You have a new job, or you’re just done. So now, like millions of others every month, you have to figure out how to quit your job.
It’s simple. You walk into your manager’s office, smile, and say, “I’m quitting my job. This is my 2-week notice.”
You can do it that way, but it’s better to protect yourself so you can:
- Return to your company
- Work with your boss and colleagues at other companies
- Get good LinkedIn recommendations and references
Because of that, it’s worth planning your exit in detail.
Check out the 10-step infographic below for what your plan needs to include. Then drill down for more detail in the narrative that follows the infographic.
10 Steps to Quit Your Job
Confirm All Details of Your New Job Offer
First, if you’re moving to a new job, be sure you have a firm offer before quitting.
Michelle Petrazzuolo, an HR manager and career coach, cautions you to wait to resign until:
- All reference and background checks have been completed
- You have received, signed, and returned a written offer letter
- You have a firm start date from HR
I would add finding out if you will be asked to sign a non-compete agreement. Companies often spring them on new employees after they start.
Get Your Money Before You Quit
Next, Jeff Altman, a recruiter and career coach, reminds you to collect all outstanding pay. Then quit.
If you’re due a hefty commission, don’t give notice until the funds have cleared your bank. The same goes for bonuses.
Why does Jeff say this? He had an employer stop payment on a check after he had given his resignation. He then had to go through his state’s Department of Labor to get paid.
Create Your Career Archive
Matt Franks, an entrepreneur, reminds you to collect the information you’ll want in the future.
That might include:
- Your employment agreement
- Documentation that details money due to you at separation
- Emails and other communications that praise your work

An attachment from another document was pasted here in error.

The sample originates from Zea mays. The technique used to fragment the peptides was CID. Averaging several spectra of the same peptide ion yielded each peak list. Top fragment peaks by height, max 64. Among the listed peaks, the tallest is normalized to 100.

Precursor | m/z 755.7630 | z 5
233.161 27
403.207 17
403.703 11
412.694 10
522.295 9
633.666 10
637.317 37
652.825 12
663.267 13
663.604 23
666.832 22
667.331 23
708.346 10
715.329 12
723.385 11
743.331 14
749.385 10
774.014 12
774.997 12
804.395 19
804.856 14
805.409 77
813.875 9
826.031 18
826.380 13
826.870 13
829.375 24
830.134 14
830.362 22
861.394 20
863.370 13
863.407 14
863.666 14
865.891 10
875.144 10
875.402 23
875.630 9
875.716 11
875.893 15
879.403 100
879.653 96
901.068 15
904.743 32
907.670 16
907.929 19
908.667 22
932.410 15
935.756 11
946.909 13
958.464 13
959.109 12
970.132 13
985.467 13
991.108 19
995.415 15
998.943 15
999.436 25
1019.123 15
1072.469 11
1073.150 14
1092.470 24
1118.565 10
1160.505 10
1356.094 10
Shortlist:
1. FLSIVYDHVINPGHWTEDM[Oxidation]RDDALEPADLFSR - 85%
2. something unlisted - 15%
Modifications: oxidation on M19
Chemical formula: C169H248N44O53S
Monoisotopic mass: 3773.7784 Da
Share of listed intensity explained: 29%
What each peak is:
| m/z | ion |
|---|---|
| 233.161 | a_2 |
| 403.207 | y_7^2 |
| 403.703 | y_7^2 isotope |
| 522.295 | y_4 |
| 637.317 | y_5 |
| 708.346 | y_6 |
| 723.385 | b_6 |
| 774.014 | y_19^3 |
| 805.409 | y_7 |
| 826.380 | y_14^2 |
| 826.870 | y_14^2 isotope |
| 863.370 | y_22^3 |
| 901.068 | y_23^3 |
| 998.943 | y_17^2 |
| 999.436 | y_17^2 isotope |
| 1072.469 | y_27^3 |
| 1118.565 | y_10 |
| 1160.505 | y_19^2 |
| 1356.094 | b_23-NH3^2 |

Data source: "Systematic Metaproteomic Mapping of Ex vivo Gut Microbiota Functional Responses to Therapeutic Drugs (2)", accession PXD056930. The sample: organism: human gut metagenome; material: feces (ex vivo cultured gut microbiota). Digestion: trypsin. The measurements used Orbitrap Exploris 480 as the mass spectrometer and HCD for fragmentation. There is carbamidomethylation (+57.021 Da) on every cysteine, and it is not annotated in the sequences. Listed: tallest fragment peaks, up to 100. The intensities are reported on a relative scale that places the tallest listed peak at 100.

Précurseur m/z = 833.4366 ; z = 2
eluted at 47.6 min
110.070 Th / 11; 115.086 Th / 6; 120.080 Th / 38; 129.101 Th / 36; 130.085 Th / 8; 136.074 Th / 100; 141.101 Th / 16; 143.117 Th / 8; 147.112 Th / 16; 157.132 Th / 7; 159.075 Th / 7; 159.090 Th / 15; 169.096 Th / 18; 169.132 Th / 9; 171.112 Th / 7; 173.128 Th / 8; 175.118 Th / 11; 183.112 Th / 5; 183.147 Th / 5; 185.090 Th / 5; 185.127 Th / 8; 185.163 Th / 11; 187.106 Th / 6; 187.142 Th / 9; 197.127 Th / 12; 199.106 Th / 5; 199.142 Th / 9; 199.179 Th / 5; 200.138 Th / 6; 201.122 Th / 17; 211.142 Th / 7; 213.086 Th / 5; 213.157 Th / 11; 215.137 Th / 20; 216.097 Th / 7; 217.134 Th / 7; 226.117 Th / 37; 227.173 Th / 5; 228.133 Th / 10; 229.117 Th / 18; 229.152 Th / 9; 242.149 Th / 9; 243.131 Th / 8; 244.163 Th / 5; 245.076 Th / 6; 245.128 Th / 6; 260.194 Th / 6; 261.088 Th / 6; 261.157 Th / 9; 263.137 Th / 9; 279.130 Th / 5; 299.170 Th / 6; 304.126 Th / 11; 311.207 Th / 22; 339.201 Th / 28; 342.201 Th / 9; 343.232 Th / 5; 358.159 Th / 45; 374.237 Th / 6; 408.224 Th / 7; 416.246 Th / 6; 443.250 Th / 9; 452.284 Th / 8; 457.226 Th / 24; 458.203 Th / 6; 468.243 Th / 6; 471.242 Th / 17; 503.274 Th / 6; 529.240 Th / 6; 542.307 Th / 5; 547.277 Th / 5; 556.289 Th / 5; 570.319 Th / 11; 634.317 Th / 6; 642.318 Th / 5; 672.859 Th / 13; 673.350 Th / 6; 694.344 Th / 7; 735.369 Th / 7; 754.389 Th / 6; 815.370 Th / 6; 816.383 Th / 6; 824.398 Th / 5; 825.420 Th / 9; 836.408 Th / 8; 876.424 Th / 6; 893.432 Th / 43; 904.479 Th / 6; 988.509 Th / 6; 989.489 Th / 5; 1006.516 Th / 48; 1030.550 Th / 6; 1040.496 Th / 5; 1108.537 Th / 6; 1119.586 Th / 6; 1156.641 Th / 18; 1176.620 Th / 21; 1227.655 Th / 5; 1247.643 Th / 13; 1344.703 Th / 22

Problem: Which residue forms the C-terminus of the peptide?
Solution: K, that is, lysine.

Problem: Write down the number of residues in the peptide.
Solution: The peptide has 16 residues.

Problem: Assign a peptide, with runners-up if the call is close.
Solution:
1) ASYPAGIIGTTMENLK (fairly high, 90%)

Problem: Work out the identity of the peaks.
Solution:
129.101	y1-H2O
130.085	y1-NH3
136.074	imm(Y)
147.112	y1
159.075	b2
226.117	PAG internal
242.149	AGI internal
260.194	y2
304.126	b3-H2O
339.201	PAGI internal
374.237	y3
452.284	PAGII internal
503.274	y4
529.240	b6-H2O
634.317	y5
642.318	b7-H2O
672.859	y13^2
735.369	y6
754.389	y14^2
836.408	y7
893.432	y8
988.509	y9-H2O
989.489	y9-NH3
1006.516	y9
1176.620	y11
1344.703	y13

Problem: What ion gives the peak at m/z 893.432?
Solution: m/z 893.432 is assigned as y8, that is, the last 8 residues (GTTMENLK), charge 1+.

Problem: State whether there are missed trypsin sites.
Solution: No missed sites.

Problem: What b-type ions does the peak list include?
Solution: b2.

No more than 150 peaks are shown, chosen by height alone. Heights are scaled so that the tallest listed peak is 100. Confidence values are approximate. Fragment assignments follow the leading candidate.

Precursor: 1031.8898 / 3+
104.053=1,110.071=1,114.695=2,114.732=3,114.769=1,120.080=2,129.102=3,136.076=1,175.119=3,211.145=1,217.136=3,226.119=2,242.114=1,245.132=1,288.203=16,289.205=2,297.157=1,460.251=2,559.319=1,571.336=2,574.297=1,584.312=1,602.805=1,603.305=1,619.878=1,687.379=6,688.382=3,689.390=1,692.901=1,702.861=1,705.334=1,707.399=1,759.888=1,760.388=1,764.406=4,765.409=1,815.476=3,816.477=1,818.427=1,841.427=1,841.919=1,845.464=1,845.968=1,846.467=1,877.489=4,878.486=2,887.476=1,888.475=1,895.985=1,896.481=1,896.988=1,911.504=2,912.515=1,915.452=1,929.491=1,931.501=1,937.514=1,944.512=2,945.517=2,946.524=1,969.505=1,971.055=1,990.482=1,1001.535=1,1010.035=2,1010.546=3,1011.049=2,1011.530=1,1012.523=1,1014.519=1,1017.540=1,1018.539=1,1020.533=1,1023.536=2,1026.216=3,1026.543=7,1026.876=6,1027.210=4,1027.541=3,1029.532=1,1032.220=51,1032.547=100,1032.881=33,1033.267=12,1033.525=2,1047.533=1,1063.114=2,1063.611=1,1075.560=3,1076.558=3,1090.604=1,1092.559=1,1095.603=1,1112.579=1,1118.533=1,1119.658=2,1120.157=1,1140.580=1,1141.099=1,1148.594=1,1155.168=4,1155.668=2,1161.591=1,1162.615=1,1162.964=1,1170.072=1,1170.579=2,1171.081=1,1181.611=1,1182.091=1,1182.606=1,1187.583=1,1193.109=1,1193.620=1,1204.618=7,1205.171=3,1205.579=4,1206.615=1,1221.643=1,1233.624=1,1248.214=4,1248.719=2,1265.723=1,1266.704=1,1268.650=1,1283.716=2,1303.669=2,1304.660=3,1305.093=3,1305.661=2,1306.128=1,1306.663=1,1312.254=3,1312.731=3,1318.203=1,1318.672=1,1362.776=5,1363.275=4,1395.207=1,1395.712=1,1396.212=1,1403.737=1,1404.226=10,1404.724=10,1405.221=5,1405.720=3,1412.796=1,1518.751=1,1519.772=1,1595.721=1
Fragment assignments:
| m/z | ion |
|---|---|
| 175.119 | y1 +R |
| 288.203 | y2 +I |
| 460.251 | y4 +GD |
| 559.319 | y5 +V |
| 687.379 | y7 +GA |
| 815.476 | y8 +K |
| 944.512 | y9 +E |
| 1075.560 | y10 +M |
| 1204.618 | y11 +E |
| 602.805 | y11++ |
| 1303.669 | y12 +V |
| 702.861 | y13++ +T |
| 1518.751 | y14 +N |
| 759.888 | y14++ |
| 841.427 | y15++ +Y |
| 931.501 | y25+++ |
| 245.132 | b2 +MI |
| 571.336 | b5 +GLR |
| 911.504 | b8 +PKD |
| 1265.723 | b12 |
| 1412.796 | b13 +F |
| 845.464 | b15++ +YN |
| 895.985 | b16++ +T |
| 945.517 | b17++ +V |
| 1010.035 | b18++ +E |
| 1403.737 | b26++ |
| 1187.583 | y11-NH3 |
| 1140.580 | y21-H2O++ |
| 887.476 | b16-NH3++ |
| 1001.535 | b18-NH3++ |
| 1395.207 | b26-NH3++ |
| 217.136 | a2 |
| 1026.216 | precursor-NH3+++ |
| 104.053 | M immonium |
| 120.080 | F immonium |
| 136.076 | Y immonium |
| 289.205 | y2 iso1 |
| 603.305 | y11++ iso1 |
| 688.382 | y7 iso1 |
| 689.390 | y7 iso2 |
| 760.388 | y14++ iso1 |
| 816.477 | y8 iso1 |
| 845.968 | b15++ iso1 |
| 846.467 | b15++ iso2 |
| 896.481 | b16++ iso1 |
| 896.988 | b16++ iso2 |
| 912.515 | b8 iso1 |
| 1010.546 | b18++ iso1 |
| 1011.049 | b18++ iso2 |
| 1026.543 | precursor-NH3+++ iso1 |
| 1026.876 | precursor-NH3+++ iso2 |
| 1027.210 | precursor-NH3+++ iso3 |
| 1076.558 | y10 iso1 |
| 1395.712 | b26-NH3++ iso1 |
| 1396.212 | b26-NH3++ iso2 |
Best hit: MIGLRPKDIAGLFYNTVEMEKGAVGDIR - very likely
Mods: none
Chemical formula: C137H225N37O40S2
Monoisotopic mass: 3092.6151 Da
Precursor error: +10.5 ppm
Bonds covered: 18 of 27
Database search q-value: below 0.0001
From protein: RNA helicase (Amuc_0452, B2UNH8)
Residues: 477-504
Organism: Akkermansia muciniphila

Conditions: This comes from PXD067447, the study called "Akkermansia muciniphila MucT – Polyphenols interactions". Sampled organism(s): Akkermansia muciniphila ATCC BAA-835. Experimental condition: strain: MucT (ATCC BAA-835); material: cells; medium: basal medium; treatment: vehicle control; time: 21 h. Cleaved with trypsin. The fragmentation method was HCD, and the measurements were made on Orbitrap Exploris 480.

- Copies of your performance reviews
- Facts and data about your significant accomplishments
- Work samples and templates
If I had a dollar for every resume client who wishes they had kept this type of information…
That said, don’t break laws or violate your employment agreement.
Also, be aware that your boss might be expecting you to quit. Some firms use services that collect internal and external data to predict resignations.
That is often done to amp up retention efforts. However, it can also trigger surveillance on people with access to confidential information.
Create a “Turnover Report”
Before you resign, Valerie Streif, a job search advisor, says to create a turnover report for your boss.
It should include:
- A list and status on what you’ve been doing
- Other information they need to know
- A list of key contacts and an offer to make introductions
How Much Notice Should You Give When You Quit Your Job?
Your goal is 2-fold here:
- You don’t want your new employer to think you would leave them in a hurry.
- Within reason, you want to ensure a smooth transition for your current employer.
Talk with your new boss about their needs and consider your current company’s situation. It’s usually pretty easy to agree on a schedule that takes care of everyone.
The experts I polled advised a 2-week minimum. 4 weeks is typical at senior levels. I’ve seen transitions of up to 2 months.
Whatever your choice, make your transition time count. Don’t check out. If you do, you’ll hurt your company and your reputation.
How Do You Tell Your Boss You’re Quitting Your Job?
It’s courteous to tell your boss you’re quitting before sharing the information with anyone else.
Lisa Tatum, CEO of Landit, advises you to meet with your boss in person. Provide a clear, concise reason for your resignation.
- Take the high road.
- Stay positive and fact-based.
- Emphasize your commitment to a great transition.
- Talk about what you’re going to, not why you’re leaving.
- Thank your boss for the opportunity to have worked for them and your organization.
Lisa suggests a short and sweet letter to share at your meeting:
This is my letter of resignation effective [date]. Thank you for the opportunity.
SaraEllen Hutchison, an attorney, agrees. She says to kill them with kindness. No matter what they did, establish a professional tone. It will pre-pave better interactions.
The turnover report and intros described above? Excellent examples of killing them with kindness.
Be Prepared for a Call to Security